Military iris scanner
A U.S. soldier collects iris scans during a military patrol in eastern Afghanistan. Soon, eye scanners could become the latest example of military technology being used by law enforcement agencies in the U.S. Reuters/Erik de Castro

Iris scans could become part of a routine traffic stop, thanks to technology being developed by researchers at Pittsburgh’s Carnegie Mellon University that can grab an image from a distance of 40 feet. The technology would allow police to take an image the second a driver glances into the rear-view mirror.

“It’s no different than a camera taking a picture of you,” said Marios Savvides, a research professor at CMU’s computer engineering department and the director of the CyLab Biometrics Center. “You could be anywhere within a 6- to 12-meter radius and it will find you and zoom in and capture your iris.”

The technology would be a major development for iris biometric scanners, which have been hampered for years by accuracy at long distances. But adoption also would create legal questions by relying on technology that's similar to the local license plate databases that have been in use in Virginia, California and other municipalities.

“It could be used surreptitiously,” said Jennifer Lynch, an attorney at the Electronic Frontier Foundation, which is monitoring the development of the technology. "That could lead to the ability of law enforcement officers to collect a person’s biometric information without their knowledge."

The U.S. military has been using iris scan technology for more than a decade in the Middle East, in part to help determine who is authorized to enter military facilities in Iraq and Afghanistan. U.S. soldiers in combat zones often take a snapshot of an individual 6 inches from their face, at which point the data is uploaded to a wide-ranging database that includes everything from scar information and mug shot images to height and eye color data.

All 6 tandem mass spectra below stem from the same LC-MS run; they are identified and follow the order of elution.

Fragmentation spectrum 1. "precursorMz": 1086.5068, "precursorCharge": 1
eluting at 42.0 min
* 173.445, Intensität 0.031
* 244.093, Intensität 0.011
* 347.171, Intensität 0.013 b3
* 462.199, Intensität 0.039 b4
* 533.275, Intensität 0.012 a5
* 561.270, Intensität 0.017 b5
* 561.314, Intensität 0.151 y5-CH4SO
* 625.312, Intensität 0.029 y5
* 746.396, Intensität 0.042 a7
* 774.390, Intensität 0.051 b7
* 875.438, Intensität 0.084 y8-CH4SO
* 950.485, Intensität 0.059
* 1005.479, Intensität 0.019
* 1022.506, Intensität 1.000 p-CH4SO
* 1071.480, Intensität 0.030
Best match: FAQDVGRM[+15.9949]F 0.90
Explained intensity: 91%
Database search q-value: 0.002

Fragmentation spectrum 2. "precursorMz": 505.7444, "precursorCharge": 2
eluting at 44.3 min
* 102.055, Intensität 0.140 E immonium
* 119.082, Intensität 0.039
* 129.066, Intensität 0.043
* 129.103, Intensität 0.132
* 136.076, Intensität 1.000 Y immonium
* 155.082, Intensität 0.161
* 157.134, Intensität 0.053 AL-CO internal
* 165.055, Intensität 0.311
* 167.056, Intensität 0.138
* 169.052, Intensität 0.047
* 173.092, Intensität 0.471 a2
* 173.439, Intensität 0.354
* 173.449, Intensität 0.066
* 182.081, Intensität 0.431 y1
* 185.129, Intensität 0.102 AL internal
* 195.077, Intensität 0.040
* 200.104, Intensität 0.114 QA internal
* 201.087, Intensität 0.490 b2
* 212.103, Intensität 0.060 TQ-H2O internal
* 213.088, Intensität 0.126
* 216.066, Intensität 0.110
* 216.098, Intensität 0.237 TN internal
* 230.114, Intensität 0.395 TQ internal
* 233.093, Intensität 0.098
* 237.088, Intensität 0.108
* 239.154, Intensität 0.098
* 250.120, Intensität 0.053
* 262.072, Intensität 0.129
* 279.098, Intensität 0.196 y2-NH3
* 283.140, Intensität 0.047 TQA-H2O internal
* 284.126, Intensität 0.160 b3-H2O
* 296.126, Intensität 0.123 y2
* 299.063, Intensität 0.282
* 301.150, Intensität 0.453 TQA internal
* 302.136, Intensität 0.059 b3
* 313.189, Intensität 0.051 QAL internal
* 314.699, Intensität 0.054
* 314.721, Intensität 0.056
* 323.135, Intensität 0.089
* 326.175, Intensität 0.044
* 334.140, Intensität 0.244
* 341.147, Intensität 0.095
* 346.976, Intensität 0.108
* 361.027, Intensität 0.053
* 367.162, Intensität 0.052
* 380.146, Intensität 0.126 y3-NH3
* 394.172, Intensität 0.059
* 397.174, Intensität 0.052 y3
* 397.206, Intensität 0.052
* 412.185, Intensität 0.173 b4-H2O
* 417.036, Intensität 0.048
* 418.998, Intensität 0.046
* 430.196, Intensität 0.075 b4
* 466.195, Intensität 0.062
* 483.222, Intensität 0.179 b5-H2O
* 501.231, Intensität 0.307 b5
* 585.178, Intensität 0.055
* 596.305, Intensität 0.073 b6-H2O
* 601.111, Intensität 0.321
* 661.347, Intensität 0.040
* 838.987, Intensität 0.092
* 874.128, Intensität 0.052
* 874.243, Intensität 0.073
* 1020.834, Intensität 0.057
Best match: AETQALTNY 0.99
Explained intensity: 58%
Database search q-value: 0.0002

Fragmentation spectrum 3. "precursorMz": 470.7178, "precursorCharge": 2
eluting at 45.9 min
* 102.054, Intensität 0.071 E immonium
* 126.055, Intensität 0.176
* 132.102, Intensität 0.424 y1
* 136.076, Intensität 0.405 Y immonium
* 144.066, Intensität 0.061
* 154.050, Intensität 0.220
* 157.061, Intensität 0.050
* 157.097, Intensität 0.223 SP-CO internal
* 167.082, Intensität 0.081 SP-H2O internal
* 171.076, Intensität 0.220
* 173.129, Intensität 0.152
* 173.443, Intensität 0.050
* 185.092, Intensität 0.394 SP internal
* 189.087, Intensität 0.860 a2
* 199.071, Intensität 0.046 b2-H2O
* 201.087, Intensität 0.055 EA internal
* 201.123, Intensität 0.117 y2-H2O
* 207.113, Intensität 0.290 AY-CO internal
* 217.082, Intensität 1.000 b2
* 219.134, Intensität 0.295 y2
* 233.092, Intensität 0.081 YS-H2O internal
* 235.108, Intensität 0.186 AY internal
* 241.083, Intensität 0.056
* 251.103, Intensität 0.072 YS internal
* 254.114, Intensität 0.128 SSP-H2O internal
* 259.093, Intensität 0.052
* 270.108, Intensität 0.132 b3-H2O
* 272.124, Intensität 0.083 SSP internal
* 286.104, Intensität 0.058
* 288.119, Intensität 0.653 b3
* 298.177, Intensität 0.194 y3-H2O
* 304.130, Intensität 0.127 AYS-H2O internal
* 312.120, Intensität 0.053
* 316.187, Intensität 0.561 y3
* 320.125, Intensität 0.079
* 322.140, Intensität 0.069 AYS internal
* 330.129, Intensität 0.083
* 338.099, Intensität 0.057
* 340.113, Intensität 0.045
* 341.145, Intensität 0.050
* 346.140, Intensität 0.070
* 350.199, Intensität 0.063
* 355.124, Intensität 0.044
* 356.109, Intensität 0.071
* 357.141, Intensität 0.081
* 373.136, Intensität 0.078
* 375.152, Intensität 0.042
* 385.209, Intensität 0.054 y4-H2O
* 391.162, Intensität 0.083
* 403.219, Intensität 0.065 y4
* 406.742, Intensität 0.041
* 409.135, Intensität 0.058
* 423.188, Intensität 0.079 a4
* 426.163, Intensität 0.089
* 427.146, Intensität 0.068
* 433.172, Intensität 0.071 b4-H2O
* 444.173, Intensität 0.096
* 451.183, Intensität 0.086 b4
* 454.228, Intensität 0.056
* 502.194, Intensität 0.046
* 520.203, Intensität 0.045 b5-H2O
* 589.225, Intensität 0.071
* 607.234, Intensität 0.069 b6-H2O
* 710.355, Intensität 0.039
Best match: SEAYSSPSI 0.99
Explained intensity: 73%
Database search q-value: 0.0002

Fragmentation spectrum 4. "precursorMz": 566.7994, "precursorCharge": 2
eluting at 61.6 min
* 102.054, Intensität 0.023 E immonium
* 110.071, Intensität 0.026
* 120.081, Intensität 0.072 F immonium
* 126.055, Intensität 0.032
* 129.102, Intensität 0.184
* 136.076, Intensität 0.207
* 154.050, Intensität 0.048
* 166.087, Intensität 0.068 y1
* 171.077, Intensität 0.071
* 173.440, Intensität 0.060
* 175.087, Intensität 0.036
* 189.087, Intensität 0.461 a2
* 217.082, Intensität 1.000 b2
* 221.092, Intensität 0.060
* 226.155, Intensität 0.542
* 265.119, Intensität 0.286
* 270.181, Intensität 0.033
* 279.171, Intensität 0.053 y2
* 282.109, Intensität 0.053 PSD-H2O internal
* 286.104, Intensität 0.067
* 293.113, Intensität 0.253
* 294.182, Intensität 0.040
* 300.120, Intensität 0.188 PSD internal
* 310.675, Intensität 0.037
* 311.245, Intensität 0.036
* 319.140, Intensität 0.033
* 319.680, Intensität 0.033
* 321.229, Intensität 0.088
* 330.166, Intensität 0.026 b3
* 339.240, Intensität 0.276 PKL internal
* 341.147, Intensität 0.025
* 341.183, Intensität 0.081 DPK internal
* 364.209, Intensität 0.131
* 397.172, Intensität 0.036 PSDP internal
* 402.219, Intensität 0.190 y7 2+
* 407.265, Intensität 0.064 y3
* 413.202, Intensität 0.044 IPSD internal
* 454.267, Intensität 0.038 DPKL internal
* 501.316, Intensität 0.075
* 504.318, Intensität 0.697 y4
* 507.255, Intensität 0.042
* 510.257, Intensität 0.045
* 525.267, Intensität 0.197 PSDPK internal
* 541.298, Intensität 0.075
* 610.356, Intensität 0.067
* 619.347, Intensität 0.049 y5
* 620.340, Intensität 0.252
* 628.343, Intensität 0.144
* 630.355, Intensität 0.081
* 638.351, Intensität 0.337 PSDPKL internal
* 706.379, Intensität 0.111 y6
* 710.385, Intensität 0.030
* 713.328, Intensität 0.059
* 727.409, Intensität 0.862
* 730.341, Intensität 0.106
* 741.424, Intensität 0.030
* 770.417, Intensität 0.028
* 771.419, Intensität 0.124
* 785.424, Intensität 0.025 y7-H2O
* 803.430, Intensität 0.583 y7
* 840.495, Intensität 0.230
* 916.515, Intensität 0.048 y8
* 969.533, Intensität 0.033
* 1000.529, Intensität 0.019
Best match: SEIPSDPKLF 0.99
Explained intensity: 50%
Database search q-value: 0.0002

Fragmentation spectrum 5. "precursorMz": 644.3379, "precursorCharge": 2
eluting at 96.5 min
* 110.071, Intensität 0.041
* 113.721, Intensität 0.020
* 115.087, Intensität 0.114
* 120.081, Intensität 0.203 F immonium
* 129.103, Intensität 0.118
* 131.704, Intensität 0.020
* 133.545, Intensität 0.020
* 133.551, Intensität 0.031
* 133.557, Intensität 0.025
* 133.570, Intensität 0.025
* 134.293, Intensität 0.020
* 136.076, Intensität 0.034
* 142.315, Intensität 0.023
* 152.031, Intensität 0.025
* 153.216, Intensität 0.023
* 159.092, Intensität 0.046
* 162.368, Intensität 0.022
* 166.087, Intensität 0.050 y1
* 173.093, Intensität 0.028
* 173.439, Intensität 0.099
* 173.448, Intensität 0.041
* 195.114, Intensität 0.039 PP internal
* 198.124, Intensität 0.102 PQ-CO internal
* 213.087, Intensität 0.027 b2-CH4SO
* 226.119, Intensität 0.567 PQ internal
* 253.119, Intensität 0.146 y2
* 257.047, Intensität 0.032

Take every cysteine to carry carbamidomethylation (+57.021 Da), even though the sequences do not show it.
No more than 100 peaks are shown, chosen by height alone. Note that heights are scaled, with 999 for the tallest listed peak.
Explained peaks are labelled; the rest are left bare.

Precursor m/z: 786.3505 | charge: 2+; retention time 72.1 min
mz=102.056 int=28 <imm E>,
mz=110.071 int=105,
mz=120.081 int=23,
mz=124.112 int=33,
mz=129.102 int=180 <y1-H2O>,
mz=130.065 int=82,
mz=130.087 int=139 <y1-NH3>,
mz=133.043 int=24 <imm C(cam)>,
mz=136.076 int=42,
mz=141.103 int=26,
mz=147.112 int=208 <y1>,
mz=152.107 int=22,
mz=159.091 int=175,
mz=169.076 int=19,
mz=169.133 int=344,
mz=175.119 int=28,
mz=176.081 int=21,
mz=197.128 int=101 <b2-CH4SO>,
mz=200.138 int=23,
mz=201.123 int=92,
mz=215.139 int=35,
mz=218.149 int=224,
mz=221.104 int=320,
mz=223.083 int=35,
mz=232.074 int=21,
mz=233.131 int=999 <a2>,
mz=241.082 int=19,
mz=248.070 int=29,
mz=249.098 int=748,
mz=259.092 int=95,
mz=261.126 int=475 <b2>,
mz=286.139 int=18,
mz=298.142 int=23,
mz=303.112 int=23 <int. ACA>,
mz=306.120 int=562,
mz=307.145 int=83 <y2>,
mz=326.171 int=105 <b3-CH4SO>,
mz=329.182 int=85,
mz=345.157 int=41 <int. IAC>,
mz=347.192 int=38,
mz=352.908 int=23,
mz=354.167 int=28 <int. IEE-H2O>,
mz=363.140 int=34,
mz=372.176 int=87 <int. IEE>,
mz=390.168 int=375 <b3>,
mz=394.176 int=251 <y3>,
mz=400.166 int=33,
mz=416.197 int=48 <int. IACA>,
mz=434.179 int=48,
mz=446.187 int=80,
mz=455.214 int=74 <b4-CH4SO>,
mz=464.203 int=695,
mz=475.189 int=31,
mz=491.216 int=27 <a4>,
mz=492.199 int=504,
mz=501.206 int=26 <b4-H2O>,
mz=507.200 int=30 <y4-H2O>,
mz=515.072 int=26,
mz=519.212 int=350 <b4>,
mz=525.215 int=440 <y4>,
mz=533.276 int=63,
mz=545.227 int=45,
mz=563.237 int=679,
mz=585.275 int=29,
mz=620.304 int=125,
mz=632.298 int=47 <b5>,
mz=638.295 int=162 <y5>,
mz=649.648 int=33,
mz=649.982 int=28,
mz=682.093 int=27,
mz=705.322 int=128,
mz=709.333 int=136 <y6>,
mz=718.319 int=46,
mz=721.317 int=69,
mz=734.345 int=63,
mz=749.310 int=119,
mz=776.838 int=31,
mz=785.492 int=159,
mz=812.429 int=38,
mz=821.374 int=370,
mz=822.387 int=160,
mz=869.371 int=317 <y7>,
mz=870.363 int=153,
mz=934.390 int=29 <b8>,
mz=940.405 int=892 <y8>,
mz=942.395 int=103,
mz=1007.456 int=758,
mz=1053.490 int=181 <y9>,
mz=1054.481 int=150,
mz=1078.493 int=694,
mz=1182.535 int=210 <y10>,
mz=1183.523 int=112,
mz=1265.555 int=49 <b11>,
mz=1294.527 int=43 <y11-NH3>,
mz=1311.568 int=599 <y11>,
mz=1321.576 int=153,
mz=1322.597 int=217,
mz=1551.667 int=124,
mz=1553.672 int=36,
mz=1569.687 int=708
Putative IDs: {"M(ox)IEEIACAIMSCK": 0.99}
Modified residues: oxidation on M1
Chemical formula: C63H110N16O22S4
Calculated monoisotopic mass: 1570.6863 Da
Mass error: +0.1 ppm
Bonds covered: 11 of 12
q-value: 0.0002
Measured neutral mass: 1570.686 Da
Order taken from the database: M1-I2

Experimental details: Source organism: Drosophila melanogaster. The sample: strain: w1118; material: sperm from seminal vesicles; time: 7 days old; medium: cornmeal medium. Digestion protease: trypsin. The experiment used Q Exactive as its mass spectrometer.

The Department of Homeland Security has a similar database on foreign nationals and Americans working abroad, though the existence of a domestic database hasn't been reported outside of the FBI's Next Generation Identification system. The government has given CMU millions for its iris scanner research, and Savvides is in talks with Seraphim Global, a Virginia-based nonprofit dedicated to fighting human trafficking, about identifying suspected missing and exploited children from a distance.

But in order to effectively identify someone, the scanner would need to compare its just-captured iris to a database of stored information. That’s where the privacy concerns come in.

The Electronic Frontier Foundation has filed multiple lawsuits against U.S. law enforcement with the goal of finding out about existing facial scanning technology. The problem, according Lynch, is that unlike fingerprints, police could collect information about someone’s physical body without legal authorization. If this kind of technology was deployed in an area like Manhattan, where tens of thousands of surveillance cameras are filming, it could enable real-time spying on people not suspected of any wrongdoing. "As a democratic society, I think we should all be concerned about this," she said.

And it's unclear whether police departments want or need the technology. Thanks to a license plate scan, police officers already know who’s in the car before they approach, said Rich Roberts, a spokesman for the International Union of Police Associations. If that doesn’t work, the police officer can call in the license plate number to dispatch.

“There’s an awful lot of high-tech stuff out that’s available to law enforcement. However, a lot of it is not well proven and there are a lot of policy issues here,” Roberts said. "Another big problem is cost: Too many police departments are already understaffed because of budget problems, and that leads to slow response time and a whole host of other problems.”